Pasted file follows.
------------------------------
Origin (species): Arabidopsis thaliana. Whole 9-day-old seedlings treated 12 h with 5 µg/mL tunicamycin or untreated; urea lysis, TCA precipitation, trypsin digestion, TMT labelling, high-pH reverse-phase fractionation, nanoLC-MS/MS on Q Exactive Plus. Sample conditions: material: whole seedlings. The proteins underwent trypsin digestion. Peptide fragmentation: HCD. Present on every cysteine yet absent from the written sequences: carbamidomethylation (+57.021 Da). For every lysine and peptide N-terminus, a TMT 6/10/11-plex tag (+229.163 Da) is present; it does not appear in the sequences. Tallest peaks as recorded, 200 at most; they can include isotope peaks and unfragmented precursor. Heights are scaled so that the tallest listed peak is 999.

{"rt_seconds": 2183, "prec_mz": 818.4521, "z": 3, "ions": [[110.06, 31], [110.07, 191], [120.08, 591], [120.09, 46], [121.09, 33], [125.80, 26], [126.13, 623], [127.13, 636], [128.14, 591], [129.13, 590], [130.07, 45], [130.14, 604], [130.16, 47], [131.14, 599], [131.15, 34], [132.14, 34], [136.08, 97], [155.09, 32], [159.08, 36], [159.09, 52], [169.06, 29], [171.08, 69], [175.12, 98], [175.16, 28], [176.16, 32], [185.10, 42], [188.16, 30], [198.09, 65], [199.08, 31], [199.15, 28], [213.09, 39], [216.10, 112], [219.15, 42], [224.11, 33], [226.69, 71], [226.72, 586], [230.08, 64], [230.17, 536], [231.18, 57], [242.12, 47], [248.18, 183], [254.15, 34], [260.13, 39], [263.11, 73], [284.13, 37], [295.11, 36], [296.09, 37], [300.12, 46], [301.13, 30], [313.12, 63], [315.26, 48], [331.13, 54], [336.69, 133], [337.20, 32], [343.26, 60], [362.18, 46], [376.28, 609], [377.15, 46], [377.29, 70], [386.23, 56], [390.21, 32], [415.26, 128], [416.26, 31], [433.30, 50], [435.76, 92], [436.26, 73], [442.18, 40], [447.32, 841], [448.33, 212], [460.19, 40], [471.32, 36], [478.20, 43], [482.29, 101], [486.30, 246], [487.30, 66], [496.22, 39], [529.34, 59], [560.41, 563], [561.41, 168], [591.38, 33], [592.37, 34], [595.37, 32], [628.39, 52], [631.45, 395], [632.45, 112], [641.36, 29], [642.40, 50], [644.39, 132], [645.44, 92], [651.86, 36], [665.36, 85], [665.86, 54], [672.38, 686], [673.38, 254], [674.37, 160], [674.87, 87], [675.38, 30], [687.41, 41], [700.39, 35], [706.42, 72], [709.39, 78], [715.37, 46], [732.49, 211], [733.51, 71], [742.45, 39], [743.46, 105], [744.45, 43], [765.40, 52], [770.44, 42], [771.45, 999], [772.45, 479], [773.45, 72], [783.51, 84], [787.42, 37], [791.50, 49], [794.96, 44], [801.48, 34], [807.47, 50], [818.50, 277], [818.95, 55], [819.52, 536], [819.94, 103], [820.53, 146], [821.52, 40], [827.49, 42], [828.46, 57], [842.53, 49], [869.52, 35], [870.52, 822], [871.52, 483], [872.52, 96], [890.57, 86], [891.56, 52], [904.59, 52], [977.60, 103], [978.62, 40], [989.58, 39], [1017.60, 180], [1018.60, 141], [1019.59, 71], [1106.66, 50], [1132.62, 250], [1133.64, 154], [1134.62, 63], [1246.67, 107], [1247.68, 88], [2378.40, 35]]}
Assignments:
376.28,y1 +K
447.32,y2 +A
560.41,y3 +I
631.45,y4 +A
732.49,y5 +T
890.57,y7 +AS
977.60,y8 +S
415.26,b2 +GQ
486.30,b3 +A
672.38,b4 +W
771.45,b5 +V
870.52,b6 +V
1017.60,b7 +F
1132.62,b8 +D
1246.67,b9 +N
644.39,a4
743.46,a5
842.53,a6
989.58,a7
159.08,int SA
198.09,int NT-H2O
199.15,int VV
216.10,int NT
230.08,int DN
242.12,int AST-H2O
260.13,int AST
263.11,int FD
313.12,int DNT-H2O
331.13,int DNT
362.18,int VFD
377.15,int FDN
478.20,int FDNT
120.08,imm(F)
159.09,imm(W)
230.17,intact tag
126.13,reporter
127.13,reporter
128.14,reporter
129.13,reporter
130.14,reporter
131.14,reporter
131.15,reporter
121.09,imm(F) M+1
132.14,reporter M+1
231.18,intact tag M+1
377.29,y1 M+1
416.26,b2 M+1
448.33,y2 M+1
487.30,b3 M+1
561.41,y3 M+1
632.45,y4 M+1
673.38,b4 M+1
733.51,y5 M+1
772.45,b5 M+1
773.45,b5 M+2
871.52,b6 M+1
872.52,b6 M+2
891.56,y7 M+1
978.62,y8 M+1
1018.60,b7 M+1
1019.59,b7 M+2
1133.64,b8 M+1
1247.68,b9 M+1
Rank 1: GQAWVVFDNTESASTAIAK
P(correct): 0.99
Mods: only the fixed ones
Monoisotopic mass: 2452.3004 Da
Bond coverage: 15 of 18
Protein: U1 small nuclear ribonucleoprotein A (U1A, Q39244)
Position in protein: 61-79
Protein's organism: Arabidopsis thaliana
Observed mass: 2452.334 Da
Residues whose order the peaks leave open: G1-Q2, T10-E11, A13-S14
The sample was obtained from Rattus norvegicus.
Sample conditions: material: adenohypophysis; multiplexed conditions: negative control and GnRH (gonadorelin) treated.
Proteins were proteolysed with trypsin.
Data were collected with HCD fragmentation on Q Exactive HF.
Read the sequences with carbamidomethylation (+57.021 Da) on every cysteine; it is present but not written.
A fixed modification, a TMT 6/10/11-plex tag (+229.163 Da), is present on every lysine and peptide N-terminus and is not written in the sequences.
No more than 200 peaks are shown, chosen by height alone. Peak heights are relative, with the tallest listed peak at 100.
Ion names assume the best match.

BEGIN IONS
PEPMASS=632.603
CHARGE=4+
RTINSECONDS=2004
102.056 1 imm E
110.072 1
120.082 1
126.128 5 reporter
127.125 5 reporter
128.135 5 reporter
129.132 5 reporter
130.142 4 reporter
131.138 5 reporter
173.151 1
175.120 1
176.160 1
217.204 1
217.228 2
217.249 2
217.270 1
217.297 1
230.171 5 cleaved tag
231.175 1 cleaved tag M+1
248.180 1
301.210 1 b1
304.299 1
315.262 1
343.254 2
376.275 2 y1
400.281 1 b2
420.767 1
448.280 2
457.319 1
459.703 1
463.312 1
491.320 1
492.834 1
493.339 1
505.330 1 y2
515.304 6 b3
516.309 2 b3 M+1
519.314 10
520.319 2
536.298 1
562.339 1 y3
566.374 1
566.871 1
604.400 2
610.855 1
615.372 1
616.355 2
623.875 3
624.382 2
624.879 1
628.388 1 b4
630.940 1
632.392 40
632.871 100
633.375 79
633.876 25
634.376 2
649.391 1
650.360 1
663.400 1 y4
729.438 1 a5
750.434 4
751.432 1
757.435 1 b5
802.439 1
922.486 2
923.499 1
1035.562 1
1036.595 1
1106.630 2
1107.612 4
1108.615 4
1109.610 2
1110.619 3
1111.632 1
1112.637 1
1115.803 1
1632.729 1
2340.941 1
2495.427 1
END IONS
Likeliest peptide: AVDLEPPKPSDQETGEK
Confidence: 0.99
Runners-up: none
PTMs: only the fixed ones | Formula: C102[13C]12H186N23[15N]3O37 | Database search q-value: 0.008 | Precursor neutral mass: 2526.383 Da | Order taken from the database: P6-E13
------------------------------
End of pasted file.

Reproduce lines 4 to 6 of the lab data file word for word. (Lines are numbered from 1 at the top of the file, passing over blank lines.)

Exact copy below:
376.28,y1 +K
447.32,y2 +A
560.41,y3 +I